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The Death Of Children And Young People From COVID-19 In The United States Has Similar Patterns To Older Adults

New York – A detailed review of deaths from COVID-19 among children and young adults in the United States released Tuesday shows that they have similar patterns to those of older patients.

The report examined 121 deaths of people under the age of 21, recorded through the end of July. Like adults, many had one or more medical problems, such as asthma, obesity, heart or developmental conditions.

The deaths were also more common among those in certain racial or ethnic groups, according to the report from the Centers for Disease Control and Prevention (CDC). The CDC found that 54 were Hispanic, 35 were black and 17 were white, although the country’s white population is much larger.

“It is really eye-catching. It’s similar to what we see among adults ”and could reflect many things, including that many essential workers who continue to work are black and Hispanic parents, said Dr. Andrew Pavia, an infectious disease pediatrician at the University of Utah. Pavia was not part of the study.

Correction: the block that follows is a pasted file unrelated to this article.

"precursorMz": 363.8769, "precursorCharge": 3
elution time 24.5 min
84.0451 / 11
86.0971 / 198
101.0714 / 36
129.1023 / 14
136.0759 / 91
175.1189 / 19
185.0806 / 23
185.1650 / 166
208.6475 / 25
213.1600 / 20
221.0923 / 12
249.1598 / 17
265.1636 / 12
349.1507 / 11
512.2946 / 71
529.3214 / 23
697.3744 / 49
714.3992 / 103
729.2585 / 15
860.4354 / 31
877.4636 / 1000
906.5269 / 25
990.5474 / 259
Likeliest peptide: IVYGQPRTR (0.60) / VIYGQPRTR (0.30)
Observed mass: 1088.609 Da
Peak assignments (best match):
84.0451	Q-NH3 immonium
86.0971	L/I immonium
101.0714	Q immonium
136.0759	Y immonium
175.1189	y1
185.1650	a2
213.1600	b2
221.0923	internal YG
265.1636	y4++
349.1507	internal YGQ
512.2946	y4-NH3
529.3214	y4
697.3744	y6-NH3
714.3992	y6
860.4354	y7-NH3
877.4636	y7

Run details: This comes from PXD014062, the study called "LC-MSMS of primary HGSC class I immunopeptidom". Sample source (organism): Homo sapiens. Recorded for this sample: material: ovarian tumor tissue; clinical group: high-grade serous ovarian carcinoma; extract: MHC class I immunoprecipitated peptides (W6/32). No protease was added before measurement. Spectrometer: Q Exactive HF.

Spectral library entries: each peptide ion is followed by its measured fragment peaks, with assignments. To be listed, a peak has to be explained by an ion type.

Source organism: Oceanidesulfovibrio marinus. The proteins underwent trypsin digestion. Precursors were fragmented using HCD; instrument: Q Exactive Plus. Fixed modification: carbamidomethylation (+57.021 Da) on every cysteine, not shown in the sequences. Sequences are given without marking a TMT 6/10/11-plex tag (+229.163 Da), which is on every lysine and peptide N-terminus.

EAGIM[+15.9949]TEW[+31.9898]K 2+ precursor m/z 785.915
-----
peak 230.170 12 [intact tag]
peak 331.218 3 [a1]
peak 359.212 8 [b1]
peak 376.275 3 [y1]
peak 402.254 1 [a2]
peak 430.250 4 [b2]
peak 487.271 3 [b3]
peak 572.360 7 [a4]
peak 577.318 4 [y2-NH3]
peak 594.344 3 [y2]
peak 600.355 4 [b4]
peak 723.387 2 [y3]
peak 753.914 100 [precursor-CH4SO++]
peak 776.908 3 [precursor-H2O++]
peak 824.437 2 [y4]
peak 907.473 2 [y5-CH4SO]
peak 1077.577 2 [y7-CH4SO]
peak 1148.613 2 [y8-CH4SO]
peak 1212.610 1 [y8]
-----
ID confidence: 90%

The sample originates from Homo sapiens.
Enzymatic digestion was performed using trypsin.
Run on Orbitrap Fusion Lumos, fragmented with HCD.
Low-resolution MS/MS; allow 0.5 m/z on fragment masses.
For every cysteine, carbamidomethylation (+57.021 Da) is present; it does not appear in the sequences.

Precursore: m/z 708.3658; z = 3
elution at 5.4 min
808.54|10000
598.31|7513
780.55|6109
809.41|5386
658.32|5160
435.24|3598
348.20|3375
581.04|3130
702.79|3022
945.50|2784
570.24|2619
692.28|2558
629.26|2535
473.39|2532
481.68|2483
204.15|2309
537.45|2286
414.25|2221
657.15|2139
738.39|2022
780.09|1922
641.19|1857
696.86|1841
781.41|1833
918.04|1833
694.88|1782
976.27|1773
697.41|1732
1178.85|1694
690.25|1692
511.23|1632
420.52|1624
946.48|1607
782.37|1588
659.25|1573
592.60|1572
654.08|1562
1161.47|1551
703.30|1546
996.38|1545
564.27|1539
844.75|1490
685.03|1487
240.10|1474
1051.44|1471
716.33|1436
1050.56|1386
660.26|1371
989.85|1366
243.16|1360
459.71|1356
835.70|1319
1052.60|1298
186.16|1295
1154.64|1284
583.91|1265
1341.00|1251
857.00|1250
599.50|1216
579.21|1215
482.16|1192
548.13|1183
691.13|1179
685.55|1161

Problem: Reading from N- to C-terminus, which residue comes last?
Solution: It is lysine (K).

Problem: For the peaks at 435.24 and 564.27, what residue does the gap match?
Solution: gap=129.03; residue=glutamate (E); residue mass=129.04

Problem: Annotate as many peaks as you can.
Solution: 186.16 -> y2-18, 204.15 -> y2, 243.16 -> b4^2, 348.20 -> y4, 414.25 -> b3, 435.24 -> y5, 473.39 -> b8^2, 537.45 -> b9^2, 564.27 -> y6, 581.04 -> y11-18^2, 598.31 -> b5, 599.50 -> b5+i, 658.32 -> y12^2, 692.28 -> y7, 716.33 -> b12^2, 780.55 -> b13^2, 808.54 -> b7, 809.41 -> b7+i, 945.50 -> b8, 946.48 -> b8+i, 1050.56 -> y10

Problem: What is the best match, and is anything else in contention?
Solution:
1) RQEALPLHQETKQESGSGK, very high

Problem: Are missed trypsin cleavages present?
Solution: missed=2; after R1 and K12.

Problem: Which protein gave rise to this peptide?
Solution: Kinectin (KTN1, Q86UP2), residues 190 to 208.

However, the deaths of minors are few. They represent less than 0.08% of the total COVID-19 deaths reported to the CDC by then, although college-age children and adults account for 26% of the nation’s population.

Fifteen of the deaths were linked to a rare condition called systemic inflammatory syndrome, which can cause inflammation and heart problems.

The report also found that almost two-thirds of the deaths were male and that the death rate increased with age. There were 71 deaths among the patients younger than 17, including a dozen infants. The remaining 50 were from patients between 18 and 20 years old.

Scientists are still trying to understand why more severe symptoms become more common with age. One existing theory is that young children have fewer sites on the surfaces of their airways where the virus can attach itself, Pavia said. Another is that children may be less prone to an overreaction of the immune system to the virus, he added.

So far this year, the CDC record for children is lower than child deaths from influenza reported during a typical season, which has been 130 in recent years. But comparing the two is difficult for several reasons, including that most schools were not open during the spring due to the pandemic.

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